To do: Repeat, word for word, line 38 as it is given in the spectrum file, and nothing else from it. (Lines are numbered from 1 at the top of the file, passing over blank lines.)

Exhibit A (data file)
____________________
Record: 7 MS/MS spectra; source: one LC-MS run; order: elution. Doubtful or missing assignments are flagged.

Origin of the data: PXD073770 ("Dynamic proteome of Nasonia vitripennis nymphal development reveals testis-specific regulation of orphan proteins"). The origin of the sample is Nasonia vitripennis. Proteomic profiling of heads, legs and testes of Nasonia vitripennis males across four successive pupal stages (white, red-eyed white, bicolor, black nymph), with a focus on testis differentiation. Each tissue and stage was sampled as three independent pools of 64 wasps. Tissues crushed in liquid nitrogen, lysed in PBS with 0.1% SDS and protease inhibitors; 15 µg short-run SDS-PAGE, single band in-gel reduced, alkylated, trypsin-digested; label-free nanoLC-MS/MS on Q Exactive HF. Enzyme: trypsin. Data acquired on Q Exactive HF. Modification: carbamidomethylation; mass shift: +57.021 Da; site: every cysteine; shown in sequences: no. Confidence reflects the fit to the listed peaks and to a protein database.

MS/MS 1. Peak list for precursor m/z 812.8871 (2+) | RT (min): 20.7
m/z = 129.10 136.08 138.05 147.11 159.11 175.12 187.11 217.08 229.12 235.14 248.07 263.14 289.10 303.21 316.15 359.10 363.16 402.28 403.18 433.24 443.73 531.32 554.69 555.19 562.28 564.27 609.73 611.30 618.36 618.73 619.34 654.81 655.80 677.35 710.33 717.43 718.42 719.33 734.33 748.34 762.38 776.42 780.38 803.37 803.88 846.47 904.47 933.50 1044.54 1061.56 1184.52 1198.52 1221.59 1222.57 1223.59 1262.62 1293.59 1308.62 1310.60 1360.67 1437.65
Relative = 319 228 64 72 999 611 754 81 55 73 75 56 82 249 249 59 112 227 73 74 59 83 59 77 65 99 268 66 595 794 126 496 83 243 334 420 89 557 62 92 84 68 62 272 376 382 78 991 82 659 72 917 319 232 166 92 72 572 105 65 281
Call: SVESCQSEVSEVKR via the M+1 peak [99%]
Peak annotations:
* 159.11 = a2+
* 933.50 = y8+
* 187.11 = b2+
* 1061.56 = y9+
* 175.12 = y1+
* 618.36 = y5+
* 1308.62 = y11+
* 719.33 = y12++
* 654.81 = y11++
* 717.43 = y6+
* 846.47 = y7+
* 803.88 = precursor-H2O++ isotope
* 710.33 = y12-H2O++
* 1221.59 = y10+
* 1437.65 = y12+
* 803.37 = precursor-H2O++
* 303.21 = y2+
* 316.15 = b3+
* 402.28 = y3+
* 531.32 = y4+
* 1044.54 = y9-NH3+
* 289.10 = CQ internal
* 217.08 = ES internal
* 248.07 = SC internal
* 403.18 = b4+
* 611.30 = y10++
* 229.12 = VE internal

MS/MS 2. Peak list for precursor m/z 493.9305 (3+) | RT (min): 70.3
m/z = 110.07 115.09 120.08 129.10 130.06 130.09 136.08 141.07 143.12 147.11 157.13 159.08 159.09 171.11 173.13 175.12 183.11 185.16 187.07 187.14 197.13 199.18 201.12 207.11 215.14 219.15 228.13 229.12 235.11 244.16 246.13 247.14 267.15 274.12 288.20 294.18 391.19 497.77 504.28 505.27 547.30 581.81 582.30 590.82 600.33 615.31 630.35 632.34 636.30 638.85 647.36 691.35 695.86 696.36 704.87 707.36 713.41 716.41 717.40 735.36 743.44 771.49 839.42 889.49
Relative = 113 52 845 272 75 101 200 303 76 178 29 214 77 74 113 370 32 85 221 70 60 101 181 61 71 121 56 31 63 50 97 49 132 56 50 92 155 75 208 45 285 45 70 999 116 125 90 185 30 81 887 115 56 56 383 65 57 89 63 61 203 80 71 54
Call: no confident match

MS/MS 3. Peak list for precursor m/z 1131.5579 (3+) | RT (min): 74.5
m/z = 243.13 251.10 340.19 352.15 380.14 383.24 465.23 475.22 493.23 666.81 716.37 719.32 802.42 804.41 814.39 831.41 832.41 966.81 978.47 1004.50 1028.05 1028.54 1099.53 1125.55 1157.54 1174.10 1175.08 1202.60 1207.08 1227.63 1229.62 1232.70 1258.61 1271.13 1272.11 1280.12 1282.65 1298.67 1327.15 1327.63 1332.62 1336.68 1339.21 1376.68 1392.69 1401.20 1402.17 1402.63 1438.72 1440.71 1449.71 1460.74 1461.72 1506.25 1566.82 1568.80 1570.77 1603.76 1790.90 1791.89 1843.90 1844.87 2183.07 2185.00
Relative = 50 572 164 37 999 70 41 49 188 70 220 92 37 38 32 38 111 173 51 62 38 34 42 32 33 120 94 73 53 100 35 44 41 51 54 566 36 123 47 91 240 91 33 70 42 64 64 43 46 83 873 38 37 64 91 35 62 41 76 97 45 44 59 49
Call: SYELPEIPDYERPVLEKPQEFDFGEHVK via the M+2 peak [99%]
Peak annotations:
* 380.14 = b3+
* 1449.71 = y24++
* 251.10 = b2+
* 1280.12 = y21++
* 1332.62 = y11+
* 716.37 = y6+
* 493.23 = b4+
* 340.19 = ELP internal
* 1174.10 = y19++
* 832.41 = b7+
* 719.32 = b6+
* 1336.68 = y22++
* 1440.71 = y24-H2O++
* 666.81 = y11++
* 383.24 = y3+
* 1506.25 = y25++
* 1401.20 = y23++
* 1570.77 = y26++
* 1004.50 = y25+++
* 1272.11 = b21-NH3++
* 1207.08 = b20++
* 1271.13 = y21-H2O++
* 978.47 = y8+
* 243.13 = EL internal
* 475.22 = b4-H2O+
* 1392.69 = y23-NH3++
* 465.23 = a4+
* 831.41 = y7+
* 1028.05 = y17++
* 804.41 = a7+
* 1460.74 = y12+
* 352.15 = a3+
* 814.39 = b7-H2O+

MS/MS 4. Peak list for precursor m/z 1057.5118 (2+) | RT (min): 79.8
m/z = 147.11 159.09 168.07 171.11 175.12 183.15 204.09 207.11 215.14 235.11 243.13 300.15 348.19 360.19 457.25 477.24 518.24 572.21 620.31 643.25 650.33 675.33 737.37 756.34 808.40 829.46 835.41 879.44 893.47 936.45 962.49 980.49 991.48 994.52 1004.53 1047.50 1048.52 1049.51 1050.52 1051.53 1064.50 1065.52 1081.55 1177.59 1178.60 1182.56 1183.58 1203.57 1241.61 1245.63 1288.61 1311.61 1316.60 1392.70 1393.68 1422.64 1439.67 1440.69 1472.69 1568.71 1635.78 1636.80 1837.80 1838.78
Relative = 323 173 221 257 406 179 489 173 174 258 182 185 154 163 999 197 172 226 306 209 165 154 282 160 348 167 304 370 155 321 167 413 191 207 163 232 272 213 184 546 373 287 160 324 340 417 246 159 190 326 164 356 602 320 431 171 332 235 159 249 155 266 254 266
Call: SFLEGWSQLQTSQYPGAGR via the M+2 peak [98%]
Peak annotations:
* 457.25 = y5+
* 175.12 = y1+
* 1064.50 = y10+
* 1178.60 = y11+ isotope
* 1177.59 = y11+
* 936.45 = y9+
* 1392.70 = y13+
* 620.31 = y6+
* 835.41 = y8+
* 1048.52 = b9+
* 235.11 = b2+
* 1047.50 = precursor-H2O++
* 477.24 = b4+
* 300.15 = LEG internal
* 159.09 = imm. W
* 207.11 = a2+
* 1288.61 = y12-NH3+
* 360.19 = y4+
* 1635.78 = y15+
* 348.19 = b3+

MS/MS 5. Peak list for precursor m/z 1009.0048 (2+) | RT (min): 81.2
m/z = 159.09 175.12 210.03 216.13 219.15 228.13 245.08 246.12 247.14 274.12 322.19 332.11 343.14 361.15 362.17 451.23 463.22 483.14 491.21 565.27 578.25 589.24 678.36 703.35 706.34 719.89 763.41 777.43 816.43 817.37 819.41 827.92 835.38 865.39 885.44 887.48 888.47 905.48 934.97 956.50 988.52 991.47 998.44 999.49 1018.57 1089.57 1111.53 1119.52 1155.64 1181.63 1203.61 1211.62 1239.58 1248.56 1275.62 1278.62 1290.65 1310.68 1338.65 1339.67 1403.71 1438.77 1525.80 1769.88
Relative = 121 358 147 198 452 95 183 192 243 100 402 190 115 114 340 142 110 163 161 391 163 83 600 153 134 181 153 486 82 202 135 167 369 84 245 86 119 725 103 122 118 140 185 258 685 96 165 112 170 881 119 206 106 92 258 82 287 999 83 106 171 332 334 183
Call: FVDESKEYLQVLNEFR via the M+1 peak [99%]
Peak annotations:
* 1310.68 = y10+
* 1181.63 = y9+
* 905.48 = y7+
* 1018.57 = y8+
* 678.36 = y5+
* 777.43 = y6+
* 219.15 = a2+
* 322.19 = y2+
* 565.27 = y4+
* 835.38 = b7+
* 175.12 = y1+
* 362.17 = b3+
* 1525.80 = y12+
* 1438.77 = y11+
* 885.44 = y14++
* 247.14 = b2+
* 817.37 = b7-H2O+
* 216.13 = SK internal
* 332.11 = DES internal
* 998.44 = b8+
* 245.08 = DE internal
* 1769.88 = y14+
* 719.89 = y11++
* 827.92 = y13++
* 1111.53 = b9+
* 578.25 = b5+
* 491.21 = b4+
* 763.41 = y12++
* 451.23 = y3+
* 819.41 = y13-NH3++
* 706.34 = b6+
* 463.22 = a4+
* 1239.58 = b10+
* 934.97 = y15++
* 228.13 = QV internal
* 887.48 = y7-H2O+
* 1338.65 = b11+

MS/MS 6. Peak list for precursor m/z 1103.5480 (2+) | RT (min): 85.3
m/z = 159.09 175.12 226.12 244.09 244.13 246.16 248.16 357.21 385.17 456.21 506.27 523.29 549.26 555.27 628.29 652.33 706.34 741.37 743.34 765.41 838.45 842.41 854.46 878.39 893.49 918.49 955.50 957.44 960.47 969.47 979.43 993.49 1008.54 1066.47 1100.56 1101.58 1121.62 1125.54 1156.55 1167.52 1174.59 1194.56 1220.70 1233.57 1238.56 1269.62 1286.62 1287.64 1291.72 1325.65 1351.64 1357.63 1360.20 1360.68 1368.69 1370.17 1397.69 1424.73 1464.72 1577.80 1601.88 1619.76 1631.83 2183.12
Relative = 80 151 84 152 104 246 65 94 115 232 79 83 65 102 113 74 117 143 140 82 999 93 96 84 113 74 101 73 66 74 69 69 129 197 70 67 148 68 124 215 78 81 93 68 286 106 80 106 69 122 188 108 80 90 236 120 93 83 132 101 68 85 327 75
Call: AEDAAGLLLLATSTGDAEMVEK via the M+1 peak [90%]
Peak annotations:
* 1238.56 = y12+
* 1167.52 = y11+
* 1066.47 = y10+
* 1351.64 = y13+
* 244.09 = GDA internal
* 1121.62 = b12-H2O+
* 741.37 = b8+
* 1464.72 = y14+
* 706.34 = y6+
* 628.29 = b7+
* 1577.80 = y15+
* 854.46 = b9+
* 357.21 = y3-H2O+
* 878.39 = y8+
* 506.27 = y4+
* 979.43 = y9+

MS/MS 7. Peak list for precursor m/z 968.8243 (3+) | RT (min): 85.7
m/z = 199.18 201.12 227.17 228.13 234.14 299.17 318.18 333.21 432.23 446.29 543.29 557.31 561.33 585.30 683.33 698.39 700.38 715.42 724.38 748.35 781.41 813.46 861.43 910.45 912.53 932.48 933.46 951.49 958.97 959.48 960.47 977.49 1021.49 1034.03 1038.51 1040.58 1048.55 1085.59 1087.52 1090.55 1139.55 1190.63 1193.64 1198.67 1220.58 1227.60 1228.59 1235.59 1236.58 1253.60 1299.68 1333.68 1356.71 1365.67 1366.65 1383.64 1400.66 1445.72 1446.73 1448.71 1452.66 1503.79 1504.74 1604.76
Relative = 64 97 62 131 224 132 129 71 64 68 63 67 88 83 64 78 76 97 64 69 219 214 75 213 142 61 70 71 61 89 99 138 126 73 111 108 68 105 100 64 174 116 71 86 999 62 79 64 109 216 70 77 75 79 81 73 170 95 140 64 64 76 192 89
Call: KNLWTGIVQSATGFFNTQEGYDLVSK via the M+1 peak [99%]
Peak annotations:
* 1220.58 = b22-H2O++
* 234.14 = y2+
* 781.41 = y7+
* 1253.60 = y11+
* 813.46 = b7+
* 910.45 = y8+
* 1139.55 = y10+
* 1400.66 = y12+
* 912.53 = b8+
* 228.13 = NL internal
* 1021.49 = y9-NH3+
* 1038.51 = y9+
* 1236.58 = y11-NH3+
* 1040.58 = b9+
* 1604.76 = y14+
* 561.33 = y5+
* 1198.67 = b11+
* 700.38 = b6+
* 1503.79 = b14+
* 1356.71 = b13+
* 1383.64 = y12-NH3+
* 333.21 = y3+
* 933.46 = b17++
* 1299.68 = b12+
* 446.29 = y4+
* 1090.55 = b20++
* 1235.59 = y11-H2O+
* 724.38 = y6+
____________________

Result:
Call: no confident match